This week, I'd like to focus on the garments we rarely get to see, underwear and pajamas. Actually, it seems that we've had quite a few glances of undies this season. But, before we get into that, I'd like to discuss what so many of you last week were upset about, especially you ladies!
It shouldn't come as a shock to anyone, except for you men, that women's underwear in those days were anything but a pleasure to wear. Watching some of the Mad Men women in those uncomfortable undergarments makes me sympathize with them. Christina Hendricks, who plays Joan Holloway, told the LA Times magazine back in July "those undergarments really aren't made for relaxing... I have to learn how to position myself, otherwise the boning presses into my guts! It can really hurt those internal organs!" Marianne TB commented last week on my post and wrote "it was considered unladylike not to shove your behind into a plastic girdle, cutting off many major arteries and vital blood flow in the process. All brassieres were built like armored vehicles, capable of massive damage to innocent bystanders whose eyes could easily be poked out by the pointy protuberances." Well, I think that pretty much sums it up.
Women in the 1960's wore pointed bras and panty girdles for their foundations. If you think it was Madonna who introduced the bullet bra or the fembots that wore actual bullet bras in Austin Powers: International Man of Mystery, you're mistaken. Pointy brassieres were a popular look in the 1960's, famously worn under sweaters. The "sweater look" was quite eye catching; just ask Joan and the Japanese Honda representatives from a few episodes back. And have you seen those panty girdles?! There's a picture below for your reference. They look like absolute torture with all those buckles, and boning, and hooks, and zippers. No thank you!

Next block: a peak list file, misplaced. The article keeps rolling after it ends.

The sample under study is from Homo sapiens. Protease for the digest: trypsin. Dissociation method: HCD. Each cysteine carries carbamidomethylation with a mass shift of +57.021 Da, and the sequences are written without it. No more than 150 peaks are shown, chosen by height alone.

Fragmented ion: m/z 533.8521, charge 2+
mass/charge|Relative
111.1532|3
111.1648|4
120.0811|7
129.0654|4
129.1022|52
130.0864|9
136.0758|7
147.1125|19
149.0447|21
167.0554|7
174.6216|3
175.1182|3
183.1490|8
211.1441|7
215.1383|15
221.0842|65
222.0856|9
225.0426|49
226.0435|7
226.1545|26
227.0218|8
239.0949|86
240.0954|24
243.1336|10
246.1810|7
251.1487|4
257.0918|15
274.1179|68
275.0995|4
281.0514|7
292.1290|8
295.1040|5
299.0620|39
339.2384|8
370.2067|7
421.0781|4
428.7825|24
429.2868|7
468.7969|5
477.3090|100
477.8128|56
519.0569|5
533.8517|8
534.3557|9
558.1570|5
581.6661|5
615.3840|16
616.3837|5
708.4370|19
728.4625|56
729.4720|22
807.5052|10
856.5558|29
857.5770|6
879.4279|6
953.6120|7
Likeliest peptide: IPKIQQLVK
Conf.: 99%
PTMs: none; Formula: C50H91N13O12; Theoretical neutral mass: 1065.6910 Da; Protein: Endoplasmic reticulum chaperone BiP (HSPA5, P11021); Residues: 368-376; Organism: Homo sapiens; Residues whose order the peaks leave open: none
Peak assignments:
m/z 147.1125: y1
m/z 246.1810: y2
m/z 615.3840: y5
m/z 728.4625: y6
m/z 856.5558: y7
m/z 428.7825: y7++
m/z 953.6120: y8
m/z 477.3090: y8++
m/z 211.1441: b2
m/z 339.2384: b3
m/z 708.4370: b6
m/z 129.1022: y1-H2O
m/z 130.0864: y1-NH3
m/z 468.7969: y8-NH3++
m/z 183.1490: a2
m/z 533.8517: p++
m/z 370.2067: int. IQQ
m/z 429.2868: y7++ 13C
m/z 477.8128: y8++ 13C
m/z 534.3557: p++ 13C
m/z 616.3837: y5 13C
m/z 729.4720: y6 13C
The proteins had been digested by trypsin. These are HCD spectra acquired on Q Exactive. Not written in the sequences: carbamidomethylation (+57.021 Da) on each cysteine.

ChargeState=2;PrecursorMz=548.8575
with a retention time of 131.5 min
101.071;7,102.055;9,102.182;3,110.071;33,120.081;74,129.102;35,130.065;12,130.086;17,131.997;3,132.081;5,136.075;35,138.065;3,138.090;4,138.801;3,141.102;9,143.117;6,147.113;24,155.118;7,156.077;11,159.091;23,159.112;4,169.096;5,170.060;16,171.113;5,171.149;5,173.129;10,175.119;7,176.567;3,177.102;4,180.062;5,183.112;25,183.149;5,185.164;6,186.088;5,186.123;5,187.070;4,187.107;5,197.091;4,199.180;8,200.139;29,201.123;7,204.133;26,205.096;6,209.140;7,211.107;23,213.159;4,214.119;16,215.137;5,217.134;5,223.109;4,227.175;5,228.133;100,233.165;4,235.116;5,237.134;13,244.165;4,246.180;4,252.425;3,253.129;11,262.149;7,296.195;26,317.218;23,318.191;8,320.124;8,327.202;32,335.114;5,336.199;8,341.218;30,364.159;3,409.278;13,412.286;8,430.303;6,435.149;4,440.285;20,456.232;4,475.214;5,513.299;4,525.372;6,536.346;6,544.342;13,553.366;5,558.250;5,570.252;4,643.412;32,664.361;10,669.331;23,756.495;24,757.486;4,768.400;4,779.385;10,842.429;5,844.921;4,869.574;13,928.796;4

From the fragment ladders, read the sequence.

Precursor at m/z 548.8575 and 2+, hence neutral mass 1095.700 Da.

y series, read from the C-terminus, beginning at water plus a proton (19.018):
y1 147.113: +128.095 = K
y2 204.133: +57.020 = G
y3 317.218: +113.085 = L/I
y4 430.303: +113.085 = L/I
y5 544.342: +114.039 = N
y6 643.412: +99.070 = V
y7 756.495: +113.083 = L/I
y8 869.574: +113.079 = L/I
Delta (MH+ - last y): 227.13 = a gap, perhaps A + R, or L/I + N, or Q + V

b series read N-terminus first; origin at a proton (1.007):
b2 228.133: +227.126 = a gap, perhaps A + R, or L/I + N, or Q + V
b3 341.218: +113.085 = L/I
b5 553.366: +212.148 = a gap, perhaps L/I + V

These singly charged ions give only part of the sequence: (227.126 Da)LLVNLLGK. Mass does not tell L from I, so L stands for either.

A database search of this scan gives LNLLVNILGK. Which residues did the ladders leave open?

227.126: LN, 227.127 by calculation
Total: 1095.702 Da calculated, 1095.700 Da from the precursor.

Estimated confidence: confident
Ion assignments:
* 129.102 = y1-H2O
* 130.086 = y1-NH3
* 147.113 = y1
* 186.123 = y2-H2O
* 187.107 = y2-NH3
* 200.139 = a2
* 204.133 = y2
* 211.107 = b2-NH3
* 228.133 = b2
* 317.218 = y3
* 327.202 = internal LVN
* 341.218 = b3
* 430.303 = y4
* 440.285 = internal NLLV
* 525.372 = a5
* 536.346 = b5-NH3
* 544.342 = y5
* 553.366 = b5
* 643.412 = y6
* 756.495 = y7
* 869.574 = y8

It appears that the only comfortable garments for women in those days were pajamas. Before I go through the Mad Men characters' nighties of choice, I have to talk about the most adorable pink ruffled baby doll nightie we all saw on Trudy this past Sunday. I've gotten so many calls and emails from friends inquiring as to where they could get something similar. Janie Bryant wrote on Twitter that Trudy's babydoll is actually just a "two-piece robe and nightie". Pete, the man behind Trudy, looked quite dapper in the blue squared printed robe that he wore above his light blue button up pajamas. Betty is also a fan of donning robes, which always seem to match her ruffled nightgowns. And speaking of Don... yes ladies, Don wears pajamas. Albeit we mostly see them on the floor somewhere next to the bed, but he has in fact worn them occasionally. When married to Betty, Don would wear button up pajamas with a robe as well. He is now mostly seen either shirtless or in a white crew neck t-shirt with white boxers.
I cannot conclude before bringing up the the surprising appearance of the infamous Playboy Bunny costume on Lane's girlfriend, Toni. Throughout the scene, all I could think about was Gloria Steinem's description of her past experience in her research role as an undercover Bunny. In her "I Was a Playboy Bunny" article she did for Show magazine in 1963, Steinem wrote:
The Bunny Room was chaotic. I was pushed and tugged and zipped into my electric-blue costume by the wardrobe mistress, but this time she allowed me to stuff my own bosom. I added the tiny collar with clip-on bow tie and the starched cuffs with Playboy cufflinks. My nameplate was centred in a ribbon rosette like those worn in horse shows, pinned just above my bare right hipbone. The wardrobe mistress also gave me a Bunny jacket: it was a below-zero night, and I was to stand by the front door. The jacket turned out to be a brief shrug of imitation white fur that covered the shoulders but left the bosom carefully bare.
Well no need for me to describe Toni's costume. Steinem did it perfectly. Except Toni's bunny costume was baby blue.
Mad Men photos courtesy of AMC.